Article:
Ben Carson, as he runs for president, is proof that physicians (MD’s) do not require critical thinking as a course in medical school, to be a surgeon, to be a neurosurgeon.
Case in point: Ben Carson does not “believe” in evolution.
Carson, a retired neurosurgeon, has put his “faith” – being a member of the Seventh Day Adventists, above all. That fundamentalist faith has determined that god created things years ago, and therefore puts his faith above the science that is the background of most of medicine.
Being a Doctor Does Not Mean You Can Think Critically
Because to be a doctor you have to learn to treat things, to diagnose things – and in the case of a neurosurgeon, you have to learn where to cut what parts of the brain. But you don’t have to learn to think critically. You don’t have to take in the basics of biology that show how life came to be, the fossil record, or even learn that antibiotic resistance is mini-evolution (at least a fundamental natural selection).
He was, by all accounts, a gifted neurosurgeon. He spoke well. He had a presence. He is bright, and he has a compelling story. But it is clear he was not trained to “think.” The fundamentalist religion is his core, and he does not stray from that.
That seem strange to you? Consider this: Loma Linda has a medical school, it is a Seventh Day Adventist institution – and they even do research there. But evolution – well, it is the basis of modern biology and has been for over 100 years.
Logical Fallacy: Appeal to Authority
The logical fallacy that says because someone is an authority figure means they can speak outside their narrow window. In Ben Carson’s case he has the logical fallacy of authority to the prophet of the Seventh Day Adventists more than science. He also expects the appeal of authority to go his way – he is a neurosurgeon, specifically trained – highly gifted, and a great presence – to become President.
The eye doctor in the race, Rand Paul – demonstrated equally poor judgement talking about vaccines. Perhaps his appeal to authority is less because he is an ophthalmologist. But he still went to medical school.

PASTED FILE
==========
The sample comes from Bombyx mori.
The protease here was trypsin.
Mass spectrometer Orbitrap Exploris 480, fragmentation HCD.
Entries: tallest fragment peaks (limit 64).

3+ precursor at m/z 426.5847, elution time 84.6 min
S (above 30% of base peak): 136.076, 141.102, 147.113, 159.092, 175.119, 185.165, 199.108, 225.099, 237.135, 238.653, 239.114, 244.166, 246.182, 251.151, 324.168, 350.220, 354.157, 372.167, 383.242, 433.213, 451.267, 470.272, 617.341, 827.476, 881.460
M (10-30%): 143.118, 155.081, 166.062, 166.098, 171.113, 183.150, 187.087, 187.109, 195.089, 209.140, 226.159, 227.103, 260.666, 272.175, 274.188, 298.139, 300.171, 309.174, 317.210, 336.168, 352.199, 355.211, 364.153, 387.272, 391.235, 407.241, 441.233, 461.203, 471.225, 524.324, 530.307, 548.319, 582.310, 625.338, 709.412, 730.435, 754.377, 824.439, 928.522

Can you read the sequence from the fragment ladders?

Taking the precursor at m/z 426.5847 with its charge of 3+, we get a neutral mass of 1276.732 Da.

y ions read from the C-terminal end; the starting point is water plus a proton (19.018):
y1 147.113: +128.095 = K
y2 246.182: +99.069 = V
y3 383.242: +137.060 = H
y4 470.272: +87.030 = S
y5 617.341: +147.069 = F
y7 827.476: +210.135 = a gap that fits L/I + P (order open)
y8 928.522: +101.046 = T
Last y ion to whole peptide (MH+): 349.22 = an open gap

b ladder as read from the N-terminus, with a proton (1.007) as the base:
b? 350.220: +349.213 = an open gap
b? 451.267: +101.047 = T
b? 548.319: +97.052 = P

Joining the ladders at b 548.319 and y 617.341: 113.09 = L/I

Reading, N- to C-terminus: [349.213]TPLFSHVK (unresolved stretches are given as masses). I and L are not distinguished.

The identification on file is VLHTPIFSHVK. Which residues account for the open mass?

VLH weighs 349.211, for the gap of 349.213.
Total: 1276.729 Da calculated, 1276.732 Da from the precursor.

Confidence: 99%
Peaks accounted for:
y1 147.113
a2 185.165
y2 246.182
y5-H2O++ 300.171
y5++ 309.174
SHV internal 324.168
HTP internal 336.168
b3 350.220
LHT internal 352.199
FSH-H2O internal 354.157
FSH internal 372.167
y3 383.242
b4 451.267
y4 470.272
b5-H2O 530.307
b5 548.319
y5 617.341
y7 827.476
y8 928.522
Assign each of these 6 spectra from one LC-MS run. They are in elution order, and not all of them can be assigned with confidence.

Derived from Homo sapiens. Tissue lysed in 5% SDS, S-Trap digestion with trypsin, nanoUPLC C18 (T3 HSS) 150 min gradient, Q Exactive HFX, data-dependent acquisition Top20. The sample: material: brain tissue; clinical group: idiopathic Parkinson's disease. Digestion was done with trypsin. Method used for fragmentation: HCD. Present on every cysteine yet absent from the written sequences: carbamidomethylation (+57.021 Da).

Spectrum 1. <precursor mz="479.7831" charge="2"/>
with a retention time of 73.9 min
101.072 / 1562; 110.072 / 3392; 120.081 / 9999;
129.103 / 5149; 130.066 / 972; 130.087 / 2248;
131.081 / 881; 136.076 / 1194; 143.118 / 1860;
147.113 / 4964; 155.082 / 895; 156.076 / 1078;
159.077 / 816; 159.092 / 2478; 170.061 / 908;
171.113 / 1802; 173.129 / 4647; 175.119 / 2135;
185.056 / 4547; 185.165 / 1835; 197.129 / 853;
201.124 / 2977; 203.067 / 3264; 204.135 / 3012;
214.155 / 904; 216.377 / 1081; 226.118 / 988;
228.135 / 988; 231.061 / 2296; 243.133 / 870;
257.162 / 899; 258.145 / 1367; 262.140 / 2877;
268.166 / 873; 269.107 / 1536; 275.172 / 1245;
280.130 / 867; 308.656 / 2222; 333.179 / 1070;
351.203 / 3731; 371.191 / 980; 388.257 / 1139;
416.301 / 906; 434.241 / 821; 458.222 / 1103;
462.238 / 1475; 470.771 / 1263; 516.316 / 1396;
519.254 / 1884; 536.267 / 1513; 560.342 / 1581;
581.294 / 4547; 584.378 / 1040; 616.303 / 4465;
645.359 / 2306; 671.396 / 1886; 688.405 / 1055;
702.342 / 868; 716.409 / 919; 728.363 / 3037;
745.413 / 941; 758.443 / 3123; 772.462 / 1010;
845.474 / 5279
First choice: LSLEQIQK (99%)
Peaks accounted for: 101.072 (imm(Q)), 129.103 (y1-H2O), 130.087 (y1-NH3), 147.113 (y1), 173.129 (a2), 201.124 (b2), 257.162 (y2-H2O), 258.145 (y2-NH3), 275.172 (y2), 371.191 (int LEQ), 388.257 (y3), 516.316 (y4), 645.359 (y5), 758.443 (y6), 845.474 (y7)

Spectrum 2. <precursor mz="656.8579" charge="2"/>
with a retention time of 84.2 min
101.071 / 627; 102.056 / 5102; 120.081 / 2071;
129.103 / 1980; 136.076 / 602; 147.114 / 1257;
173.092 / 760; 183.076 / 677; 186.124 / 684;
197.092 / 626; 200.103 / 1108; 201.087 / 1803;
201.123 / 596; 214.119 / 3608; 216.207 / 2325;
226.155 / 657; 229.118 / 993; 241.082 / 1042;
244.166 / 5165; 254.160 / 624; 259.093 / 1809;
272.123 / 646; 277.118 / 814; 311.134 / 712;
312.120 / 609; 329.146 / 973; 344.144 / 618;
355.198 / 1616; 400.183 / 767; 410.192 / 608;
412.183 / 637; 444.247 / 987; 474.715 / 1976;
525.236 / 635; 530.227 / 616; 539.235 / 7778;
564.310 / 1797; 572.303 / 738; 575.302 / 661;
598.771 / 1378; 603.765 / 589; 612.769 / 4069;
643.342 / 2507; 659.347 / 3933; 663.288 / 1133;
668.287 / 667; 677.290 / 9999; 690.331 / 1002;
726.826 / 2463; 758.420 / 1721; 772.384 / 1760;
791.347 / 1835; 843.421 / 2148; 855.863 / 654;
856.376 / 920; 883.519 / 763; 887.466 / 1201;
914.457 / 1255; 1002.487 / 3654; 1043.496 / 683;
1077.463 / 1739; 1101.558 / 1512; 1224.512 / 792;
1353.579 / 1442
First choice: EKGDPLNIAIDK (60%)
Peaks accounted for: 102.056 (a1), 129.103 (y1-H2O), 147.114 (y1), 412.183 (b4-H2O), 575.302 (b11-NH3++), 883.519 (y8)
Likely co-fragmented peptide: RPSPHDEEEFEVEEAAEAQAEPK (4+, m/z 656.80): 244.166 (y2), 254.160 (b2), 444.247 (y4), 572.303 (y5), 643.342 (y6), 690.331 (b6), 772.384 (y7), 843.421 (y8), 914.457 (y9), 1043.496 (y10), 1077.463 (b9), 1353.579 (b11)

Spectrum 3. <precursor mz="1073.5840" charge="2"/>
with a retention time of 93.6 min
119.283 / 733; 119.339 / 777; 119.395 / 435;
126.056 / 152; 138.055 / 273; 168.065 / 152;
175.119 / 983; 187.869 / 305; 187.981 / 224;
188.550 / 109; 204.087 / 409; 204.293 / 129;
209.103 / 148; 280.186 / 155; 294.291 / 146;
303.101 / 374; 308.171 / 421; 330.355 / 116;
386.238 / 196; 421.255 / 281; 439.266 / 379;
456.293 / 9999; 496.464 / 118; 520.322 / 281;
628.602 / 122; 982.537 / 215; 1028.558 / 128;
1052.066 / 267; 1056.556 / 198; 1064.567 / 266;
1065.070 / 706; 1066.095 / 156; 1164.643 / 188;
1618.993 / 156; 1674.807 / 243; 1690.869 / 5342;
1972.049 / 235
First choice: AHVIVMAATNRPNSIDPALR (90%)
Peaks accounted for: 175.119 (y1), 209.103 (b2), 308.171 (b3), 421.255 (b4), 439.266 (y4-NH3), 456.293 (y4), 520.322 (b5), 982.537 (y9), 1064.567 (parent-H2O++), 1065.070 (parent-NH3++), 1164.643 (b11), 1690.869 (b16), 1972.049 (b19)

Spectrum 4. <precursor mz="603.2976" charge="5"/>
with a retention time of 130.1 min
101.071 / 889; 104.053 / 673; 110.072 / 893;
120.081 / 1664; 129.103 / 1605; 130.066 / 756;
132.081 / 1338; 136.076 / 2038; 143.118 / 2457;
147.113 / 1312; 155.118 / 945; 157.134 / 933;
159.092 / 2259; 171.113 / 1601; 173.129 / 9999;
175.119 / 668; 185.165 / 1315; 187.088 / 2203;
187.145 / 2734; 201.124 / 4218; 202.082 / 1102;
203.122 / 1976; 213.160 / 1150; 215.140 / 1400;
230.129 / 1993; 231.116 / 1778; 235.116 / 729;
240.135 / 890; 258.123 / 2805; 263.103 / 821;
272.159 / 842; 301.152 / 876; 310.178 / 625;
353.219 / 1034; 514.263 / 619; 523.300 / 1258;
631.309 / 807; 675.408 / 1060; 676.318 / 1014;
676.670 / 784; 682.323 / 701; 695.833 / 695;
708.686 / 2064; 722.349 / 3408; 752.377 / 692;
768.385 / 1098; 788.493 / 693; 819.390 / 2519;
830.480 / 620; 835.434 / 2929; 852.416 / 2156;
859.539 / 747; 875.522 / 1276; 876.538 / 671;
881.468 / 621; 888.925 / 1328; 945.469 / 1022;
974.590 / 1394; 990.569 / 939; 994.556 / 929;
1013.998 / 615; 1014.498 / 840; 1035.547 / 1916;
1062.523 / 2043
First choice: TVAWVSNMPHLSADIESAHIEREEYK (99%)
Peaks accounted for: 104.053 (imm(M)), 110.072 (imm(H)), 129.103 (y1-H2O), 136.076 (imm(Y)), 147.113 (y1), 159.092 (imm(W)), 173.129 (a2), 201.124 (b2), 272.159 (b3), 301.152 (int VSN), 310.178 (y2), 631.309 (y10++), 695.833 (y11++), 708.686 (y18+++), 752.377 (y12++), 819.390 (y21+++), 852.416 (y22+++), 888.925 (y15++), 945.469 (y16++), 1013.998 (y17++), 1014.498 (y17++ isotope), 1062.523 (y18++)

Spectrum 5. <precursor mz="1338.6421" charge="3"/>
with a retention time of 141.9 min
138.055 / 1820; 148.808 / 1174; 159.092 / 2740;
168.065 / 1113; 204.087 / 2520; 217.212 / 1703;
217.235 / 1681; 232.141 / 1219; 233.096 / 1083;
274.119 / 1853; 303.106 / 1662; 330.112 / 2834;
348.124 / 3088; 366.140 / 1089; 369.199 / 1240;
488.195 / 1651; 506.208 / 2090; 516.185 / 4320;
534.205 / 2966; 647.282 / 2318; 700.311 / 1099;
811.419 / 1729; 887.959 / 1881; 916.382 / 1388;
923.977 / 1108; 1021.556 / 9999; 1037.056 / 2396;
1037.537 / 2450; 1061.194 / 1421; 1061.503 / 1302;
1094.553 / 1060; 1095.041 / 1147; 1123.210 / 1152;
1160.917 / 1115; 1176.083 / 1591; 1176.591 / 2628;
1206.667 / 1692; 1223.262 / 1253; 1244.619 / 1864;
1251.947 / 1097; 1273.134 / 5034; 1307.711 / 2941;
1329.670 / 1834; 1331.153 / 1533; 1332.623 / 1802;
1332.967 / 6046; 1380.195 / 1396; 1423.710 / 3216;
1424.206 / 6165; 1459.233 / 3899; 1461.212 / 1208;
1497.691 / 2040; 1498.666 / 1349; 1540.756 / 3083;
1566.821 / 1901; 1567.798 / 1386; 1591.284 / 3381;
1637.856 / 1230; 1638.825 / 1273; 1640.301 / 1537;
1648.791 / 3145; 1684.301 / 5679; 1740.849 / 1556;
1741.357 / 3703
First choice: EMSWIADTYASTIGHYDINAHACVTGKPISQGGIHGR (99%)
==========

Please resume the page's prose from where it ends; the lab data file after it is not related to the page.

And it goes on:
It is More than Politics
The issue of what a physician learns is seen in multiple scams across the country where some physician lends their name to endorse a product. Be it a fad diet, or a supplement, or an idea.
To be a skeptic, to learn to think critically, to evaluate claims, to dismiss logical fallacies is not taught in most medical schools. What is taught are diseases. Now the basis of the microbiome is a story in natural selection. Even the basis of the large brain is a story in natural selection (which Ben Carson would deny because he would say that our brain was created by god when he made Adam).
I want a critical thinker as my doctor, and as President
Being bright but without knowing how to think critically means your ability to process new information is framed in anecdote, and not science. I don’t want him getting guidance through prayer to his personal belief, but based on evaluation of facts. Much like my own doctor– I do not want my own physician making a diagnosis based on anecdote, but based on the facts, being able to critically think and re-evaluate as new information comes in.
We can Change Our Mind
Politicians cannot change their mind, apparently. They cannot admit they were wrong. Scientists can. Critical thinkers can. So when it comes to my doctor, I want one who can admit being wrong, and move on without ego.
Dr. Terry Simpson
Dr. Terry Simpson received his undergraduate and graduate degrees from the University of Chicago where he spent several years in the Kovler Viral Oncology laboratories doing genetic engineering. He found he liked people more than petri dishes, and went to medical school. Dr. Simpson, a weight loss surgeon is an advocate of culinary medicine. The first surgeon to become certified in Culinary Medicine, he believes teaching people to improve their health through their food and in their kitchen. On the other side of the world, he has been a leading advocate of changing health care to make it more "relationship based," and his efforts awarded his team the Malcolm Baldrige award for healthcare in 2011 for the NUKA system of care in Alaska and in 2013 Dr Simpson won the National Indian Health Board Area Impact Award. A frequent contributor to media outlets discussing health related topics and advances in medicine, he is also a proud dad, husband, author, cook, and surgeon “in that order.” For media inquiries, please visit www.terrysimpson.com.